Who are you without being told what you should aspire to be?
Where do you strive for acceptance?
Where do you wish you were different?
What is the truth you fear will exile you from who loves you today?
What image are you trying to portray?
What do you want people to think about you?
Where are you pretending?
To be an individual, truly, can come with judgment and rejection from others. In the last few years I have often wished I was different. Wished I was that person who could sit at a job and just be happy getting paid, without desire for more, and without needing to ask the big questions and go find the answers. But I've also come to realize that’s not my design. It wasn’t my mother’s design. It wasn’t my grandmother’s design. I am the result of decisions made centuries ago -- where a fire in the belly was admired and a will to create anew needed in this world. And it's still needed. And so I am here to be just that.
Yet even with this awareness, I fight the urge to make decisions based on what will be approved of vs. what is true for me. I just recently challenged myself to live and work with radical honesty and loving intentions. So often pain is grounded in misunderstanding and our inability to share what we really feel.
And I know, as a coach, that the only way I can help others be their honest selves is to be mine. To have my first thought in a decision be how it feels within me, not how it will be perceived. It’s in the projection of how to create a future of success and acceptance that we go wrong… that I go wrong.
I remember another honest moment of clarity, spoken by a much older family member with a very different view of life than mine. I mentioned I had just gotten off the phone with a client who had experienced great freedom and success after making some changes in their life, and this family member said, “Well, you encourage people to take risks in their life.” I was taken aback by that statement; I would never describe coaching people as encouraging them to take risks. My response was, “No, I encourage people to be honest and true to who they are.” Immediately they replied, “Yeah, we lie to ourselves all the time.”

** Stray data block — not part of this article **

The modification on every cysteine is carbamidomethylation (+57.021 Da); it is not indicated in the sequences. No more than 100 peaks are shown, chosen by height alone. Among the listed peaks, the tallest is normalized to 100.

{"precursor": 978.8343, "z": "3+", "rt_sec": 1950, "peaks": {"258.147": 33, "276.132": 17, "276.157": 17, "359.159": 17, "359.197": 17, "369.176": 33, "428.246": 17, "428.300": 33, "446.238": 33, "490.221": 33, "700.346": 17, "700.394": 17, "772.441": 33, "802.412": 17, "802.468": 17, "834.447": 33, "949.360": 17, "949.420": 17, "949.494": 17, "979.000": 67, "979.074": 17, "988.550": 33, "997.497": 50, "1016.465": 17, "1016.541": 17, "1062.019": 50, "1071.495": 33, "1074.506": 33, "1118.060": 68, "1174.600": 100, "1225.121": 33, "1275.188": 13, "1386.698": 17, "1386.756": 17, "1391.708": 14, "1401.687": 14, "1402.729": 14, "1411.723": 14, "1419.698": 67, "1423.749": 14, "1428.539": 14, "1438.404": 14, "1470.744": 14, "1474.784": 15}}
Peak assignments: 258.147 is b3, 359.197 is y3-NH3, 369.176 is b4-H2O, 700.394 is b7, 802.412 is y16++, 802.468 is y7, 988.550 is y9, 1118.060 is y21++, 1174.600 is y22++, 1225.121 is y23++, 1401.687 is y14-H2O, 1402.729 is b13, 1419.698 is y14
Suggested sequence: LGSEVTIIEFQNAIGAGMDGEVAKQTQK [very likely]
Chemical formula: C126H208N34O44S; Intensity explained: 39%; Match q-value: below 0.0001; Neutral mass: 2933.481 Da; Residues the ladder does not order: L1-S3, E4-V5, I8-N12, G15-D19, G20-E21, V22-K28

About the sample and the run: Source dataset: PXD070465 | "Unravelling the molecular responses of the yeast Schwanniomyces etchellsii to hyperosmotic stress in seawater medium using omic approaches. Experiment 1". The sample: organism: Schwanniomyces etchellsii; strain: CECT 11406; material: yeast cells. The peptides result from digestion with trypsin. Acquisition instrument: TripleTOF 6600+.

Without a filter of what was supposed to be said or how they were supposed to feel about my line of work, or me, the truth came out easily… as a reflection of their own life experience and the truth they felt in that moment.
It may be that you feel, like I did four years ago, unclear about who you really are. Unclear about what you want vs. what it’s popular to want. I know what this is like -- to be completely unaware of who you are outside of who you’ve been told to be.
The ultimate risk in life is to never fully bloom. Imagine if in nature 80% of the flowers and trees and plants never bloomed, never quite made it to their fullest expression. Think of all that would be lost in the world, all the fruit, bees, butterflies, vistas, flavors… so much would be missing.
It seems to me human life is 80% dormant… still yet to fully bloom. And that is why I do this work. Why I am committed to the mission of Collective Gain to empower people to live their truth and step into their fullest potential and contribution.
Life gets better for everyone when we each claim our individuality and live life with the sovereignty we were designed to thrive on. Your greatest contribution to this world is you, the truth of who you are. And if you need help remembering or discovering, we’re here. Become part of our community. It means you’re doing your part to add honesty and love to the world -- and if anything heals suffering and unlocks opportunity, it’s you in your fullest expression.
Here’s to you, the truth of you. May we all be so lucky to experience your full presence.